Is there a Calendar for gardening in NC??

maryt_gardenerFebruary 20, 2007

does anyone know of a calendar that tells just when to start what in this area? I'm in charlotte.

What I'm looking for is-- what to do each month I guess.

Like right now I was getting ready to start seeds for spring--I have started alot of them in soda bottles for covers. but I am just generally confused still about this because I've always grown my gardens in the north and I am not sure of myself here. I am thinking you would start seedlings of things for fall planting sometime in the summer-- and start spring plants now--but ????? oh gosh I guess a really simple 'calendar for dummies' would be great. Know of one? Mary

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Hi Mary, there is actually a good book. Let me run and see if I can find it now. Okay found it. Month-by-Month Gardening in the Carolinas. By Bob Polomski. I think I got it on Amazon. Adele

    Bookmark   February 20, 2007 at 10:44AM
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scroll down page and you will find
a section for planting times and
alot more info

    Bookmark   February 20, 2007 at 11:38AM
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UNC has a website and i found a calendar there that is in an article that even tells you what dates to plant and how much to plant of which particular varieties to make a garden that will feed 2 people.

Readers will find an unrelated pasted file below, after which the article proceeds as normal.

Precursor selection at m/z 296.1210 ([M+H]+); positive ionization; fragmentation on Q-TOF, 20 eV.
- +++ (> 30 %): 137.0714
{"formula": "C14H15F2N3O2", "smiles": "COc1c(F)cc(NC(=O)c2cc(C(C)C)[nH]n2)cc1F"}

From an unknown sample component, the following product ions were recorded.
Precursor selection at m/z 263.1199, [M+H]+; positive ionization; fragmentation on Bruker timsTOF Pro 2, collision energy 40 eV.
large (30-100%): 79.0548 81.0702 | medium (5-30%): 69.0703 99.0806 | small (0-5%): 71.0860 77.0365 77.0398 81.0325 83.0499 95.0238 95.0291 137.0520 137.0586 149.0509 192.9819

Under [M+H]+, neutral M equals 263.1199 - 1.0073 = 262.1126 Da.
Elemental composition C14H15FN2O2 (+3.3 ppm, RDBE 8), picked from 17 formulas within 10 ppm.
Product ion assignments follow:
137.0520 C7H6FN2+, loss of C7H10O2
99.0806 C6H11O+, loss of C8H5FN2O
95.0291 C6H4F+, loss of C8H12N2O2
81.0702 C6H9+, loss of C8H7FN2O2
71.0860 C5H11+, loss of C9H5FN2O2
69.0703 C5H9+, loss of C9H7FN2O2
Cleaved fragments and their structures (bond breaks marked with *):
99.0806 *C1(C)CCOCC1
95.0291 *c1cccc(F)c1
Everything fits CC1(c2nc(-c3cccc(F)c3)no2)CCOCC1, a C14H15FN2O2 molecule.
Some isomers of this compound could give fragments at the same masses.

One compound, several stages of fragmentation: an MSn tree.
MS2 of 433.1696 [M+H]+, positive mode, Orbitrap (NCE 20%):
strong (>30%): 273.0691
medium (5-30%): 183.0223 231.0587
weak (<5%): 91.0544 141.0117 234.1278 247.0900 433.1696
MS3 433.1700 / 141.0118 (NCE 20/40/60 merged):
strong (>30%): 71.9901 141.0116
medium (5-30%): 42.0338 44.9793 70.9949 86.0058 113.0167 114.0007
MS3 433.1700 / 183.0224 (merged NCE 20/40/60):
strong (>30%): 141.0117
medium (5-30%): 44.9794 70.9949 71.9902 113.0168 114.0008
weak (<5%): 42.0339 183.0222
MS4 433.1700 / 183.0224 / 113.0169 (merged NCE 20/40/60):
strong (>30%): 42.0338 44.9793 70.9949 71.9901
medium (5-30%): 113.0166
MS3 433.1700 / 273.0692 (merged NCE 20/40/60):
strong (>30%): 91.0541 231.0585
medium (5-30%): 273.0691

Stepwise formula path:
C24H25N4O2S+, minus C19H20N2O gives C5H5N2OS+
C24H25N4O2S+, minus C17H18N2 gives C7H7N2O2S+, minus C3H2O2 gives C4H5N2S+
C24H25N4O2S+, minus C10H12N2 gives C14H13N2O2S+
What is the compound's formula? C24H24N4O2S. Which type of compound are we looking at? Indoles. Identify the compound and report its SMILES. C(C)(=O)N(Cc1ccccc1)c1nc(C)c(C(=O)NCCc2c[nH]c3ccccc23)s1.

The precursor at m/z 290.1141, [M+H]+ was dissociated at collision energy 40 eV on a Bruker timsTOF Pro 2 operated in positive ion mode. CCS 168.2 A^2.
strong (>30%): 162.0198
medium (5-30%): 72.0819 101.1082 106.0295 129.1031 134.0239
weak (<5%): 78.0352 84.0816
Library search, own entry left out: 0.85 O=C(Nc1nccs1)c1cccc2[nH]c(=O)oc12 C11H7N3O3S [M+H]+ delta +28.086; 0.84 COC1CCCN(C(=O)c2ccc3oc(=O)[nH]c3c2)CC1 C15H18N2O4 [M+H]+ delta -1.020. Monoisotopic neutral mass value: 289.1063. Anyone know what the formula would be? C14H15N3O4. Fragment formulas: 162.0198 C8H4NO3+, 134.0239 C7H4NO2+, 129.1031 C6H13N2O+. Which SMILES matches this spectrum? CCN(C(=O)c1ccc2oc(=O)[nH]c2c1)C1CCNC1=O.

very cool! thanks all! Mary
check it out:

    Bookmark   February 20, 2007 at 11:46AM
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From what I'm hearing in my emails after the posts I put up today it sounds like the info at NCSU may or may not be useful. It seems there's alot of difference of opinion on what REALLY works--and probably alot of microclimates around here and alot depends on the weather.
I think what I'm going to do is plant my fill of tomatos and peppers and nice heat loving plants and then later on in summer I'll maybe cull some of that and try some fall crops in their spots--probably start them in the house so they don't fry thier little selves up before they sprout.

this is so funny--last year I gardened in Fargo ND and the challenges there were like the exact opposite. Sometimes I think I'm going to get dizzy. mary

    Bookmark   February 20, 2007 at 12:32PM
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Dibbit(z7b SC)

Also, the Southern Living Magazine has a page of what you should be doing that month, roughly - actually, it's for the NEXT month, due to publishing constraints, but that might be more useful... The SL Garden Book doesn't have that feature, but is otherwise a good investment.

Your local extension office might have a listing, as might your local newspaper.

Keeping a journal will help you in subsequent years - you are gardening in your own microclimate after all, although the exact conditions probably won't repeat day-to-day, or even week-to-week, but the generalities will.

    Bookmark   February 20, 2007 at 1:50PM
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buckeyejoe(8 Coastal Carolina)